Better And Better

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Monday, June 11, 2012

Martini

No, I'm not talking about the 19th century British service rifle. Maybe later, though.

Really, this is a poll. Scroll down to the last paragraph if you just want to answer that question.

I speak of that quintessential cocktail, which we the occasional drinkers generally have tried, but only some have liked.

The first martini that I ever thought to try was after my best friend Scott's wedding. Some of us who were in the wedding party went to a bar afterwards. As I was still in a tuxedo, I decided to try one. The bartender, a douchey frat boy, eagerly suggested that I try it "dirty." I was familiar with the concept, though not the results. After an exchange of too many dollars, I was handed a glass with so much olive brine poured into it that one of Scott's bartender friends thought that I had a margarita. It was undrinkable.

Over the years, friends [well, mostly Marko but others, too. (My liver needs new friends, maybe.)] had suggested that I give the drink a try again, and in its original format. I've never been a fan of gin, really. I've seen it as a case of vodka ruined with juniper berries. But then, the concept of vodka has always seemed silly to me, too: it's highest quality if you can't taste it?!? What the heck?  If you're going to claim to enjoy a drink, rather than the buzz, then you need to taste the dang thing. Also, my memory told me that gin was the original.  That the concept was for the vermouth (a sweet fortified wine) to have something bitter to work against. Kind of like how the best sugar cookies have some salt in them. If it's just vodka and vermouth and an olive, you're going to get a sweet drink with an olive in it.

So it was that I tried them again. I went out to have a drink with Scott, about 4 years ago. I ordered a standard  martini from the bar. NO, I didn't want some special flavored liqueur in it. No, I most assuredly didn't want it "dirty." No, I wasn't asking for a "top shelf" martini. Just serve it as it comes, sir. I got two sips into it before realizing that it had no gin in it. I asked the bartender, who looked at me like I was a fool. "Yeah, it's a vodka martini. That's how we make 'em. You have to ask for gin," he told me.

I was astounded, but my best friend, who had worked his way through college as a head bartender at Bennigan's  in College Station (and due to that being the location of Texas A&M University, that particular bar turned in the highest sales receipts of any Bennigan's bar in the country), assured me that this bartender was exactly right. "A martini comes with vodka. Not gin. That's how we made them, always," he said. Scott was pretty adamant about this. Maybe I was wrong? (I mean, it could happen, right?) Others pointed out that James Bond ordered a vodka martini, with the usual admonition about the method of concoction. I personally believe that it was Ian Fleming's character's love of the drink that caused the popularity of the vodka martini (a.k.a. "Kangaroo.") in the '60s and '70s..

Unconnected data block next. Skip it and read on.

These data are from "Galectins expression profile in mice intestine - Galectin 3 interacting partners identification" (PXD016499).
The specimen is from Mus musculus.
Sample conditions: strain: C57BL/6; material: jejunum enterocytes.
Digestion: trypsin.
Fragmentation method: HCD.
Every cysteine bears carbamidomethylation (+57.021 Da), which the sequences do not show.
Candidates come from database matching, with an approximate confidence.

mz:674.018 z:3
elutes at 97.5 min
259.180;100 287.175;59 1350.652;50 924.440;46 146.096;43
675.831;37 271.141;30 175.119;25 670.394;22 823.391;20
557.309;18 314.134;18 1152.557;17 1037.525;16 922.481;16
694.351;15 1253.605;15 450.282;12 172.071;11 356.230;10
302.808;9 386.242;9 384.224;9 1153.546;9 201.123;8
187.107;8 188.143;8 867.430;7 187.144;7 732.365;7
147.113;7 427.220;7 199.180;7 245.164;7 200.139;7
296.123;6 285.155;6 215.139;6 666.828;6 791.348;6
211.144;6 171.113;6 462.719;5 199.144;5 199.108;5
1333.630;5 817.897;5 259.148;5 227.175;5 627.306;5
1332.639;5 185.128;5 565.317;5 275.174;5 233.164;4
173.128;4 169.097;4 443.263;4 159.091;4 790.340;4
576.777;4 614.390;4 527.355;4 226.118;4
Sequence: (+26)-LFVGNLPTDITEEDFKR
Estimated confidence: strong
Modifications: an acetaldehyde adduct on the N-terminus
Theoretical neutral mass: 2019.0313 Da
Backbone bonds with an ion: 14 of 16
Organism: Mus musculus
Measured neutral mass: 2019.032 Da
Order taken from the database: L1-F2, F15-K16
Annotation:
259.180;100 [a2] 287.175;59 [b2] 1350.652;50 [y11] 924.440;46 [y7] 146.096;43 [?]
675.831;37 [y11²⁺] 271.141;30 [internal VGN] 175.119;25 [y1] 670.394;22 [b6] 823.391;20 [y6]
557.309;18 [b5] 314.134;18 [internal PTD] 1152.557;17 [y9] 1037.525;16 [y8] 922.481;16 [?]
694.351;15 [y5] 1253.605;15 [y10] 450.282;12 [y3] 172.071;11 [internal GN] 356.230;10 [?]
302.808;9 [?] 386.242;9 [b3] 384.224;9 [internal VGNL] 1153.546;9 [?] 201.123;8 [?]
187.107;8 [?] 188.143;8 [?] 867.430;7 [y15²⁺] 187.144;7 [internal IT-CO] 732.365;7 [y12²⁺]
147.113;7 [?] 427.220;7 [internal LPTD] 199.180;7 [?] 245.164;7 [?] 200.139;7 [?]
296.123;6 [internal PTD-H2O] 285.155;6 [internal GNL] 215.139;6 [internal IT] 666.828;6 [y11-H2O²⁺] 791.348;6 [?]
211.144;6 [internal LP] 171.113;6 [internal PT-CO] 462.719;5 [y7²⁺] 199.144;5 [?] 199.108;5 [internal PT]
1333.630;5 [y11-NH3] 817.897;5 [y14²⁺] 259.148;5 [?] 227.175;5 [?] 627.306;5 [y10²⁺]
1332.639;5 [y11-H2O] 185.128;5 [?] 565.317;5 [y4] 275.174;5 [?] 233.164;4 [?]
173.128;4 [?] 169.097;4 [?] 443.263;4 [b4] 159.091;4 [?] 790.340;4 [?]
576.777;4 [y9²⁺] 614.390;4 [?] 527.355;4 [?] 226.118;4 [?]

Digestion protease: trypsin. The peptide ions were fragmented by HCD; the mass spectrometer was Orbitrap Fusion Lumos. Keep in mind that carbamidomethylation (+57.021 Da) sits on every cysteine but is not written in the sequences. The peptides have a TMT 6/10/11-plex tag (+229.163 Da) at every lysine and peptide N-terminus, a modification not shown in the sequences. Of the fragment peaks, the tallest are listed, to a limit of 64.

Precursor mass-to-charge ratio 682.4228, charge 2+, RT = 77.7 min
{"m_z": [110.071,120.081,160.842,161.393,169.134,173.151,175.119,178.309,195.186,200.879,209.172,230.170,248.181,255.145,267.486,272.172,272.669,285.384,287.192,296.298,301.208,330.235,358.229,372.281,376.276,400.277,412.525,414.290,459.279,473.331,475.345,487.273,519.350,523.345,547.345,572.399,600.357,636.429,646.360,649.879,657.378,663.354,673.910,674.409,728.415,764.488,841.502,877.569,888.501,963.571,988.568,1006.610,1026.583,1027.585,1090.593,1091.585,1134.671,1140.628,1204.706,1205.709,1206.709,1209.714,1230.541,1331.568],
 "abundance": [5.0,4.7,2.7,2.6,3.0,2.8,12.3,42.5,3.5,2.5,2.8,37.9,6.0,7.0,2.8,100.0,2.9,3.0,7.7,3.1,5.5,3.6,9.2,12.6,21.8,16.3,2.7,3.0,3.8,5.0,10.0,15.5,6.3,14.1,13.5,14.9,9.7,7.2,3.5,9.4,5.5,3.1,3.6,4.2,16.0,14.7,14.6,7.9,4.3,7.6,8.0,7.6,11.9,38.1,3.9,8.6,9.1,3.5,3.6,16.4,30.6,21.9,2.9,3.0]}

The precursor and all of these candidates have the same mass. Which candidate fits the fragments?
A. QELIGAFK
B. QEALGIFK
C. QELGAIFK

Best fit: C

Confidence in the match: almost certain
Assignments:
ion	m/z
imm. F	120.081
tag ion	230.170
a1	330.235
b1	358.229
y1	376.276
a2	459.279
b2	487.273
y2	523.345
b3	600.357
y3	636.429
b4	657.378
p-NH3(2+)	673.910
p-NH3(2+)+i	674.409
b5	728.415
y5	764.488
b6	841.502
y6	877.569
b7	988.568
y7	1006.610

I have sampled some martinis at some nice hotel bars and better lounges, and have found that the nicer the joint is, the more likely it will be presumed that you mean gin when you order one. Most bartenders take care of the issue by inquiring which liquor the patron desires in the cocktail. I have learned something: the fourth ingredient to a martini is cold. It should not be permitted to get above about 38 degrees Fahrenheit. If you have to put it into a freezer between sips, so be it. But the drink loses a lot of its charm at 45 degrees and higher. The place to play with the drink seems to be in the garnish. Spear once showed me how he made one once garnished with a pickled okra. Stingray reportedly makes a dynamite one with pickled hot pepper as garnish.

So on this last Friday night, after having seen a movie with Scott, we had a beer or two at a bar, and the old topic came up. He insisted that he's shown me in a bartender's guide that the martini should be prepared with vodka. I insisted that the correct classic fashion of preparation was with gin. We both agreed that the man-child behind the bar that we were at would be an inadequate reference source.

So I put it to you, dear readers: How should a classic martini be prepared?  I'm not asking you how YOU like it. I'm just inquiring what ingredients should be presumed to be found in a martini glass when it is served you at a classic establishment.

Please respond in comments here.

29 Comments:

At Monday, June 11, 2012 1:20:00 PM, Blogger Sherm said...

Gin, vermouth.
I don't even drink so that's about the only drink ingredients I know.

 
At Monday, June 11, 2012 1:20:00 PM, Blogger ZerCool said...

Gin and vermouth, garnished with an olive, a pearl onion, or a citrus twist.

 
At Monday, June 11, 2012 1:30:00 PM, Anonymous bluntobject said...